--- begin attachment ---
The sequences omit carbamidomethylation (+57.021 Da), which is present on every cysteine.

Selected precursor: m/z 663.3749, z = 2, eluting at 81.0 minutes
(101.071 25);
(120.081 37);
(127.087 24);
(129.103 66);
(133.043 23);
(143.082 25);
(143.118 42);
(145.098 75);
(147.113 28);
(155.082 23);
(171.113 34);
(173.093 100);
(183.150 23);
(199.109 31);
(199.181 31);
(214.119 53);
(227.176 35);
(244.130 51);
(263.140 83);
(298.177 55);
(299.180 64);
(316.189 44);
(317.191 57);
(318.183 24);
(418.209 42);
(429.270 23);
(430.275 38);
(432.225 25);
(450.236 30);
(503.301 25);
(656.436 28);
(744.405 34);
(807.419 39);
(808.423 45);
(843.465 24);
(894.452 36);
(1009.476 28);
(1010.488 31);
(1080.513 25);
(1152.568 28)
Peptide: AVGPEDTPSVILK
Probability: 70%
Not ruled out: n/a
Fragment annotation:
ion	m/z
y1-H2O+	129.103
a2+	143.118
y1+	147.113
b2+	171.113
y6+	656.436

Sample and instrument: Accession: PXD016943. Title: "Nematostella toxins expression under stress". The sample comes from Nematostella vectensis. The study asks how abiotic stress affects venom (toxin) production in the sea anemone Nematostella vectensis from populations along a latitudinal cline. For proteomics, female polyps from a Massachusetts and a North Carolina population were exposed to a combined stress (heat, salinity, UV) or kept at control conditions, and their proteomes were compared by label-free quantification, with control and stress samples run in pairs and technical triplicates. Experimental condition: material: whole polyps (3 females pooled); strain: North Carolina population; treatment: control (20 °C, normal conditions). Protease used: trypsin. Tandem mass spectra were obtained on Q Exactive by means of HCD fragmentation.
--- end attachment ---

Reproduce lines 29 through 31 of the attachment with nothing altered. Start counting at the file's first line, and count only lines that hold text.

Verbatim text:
(430.275 38);
(432.225 25);
(450.236 30);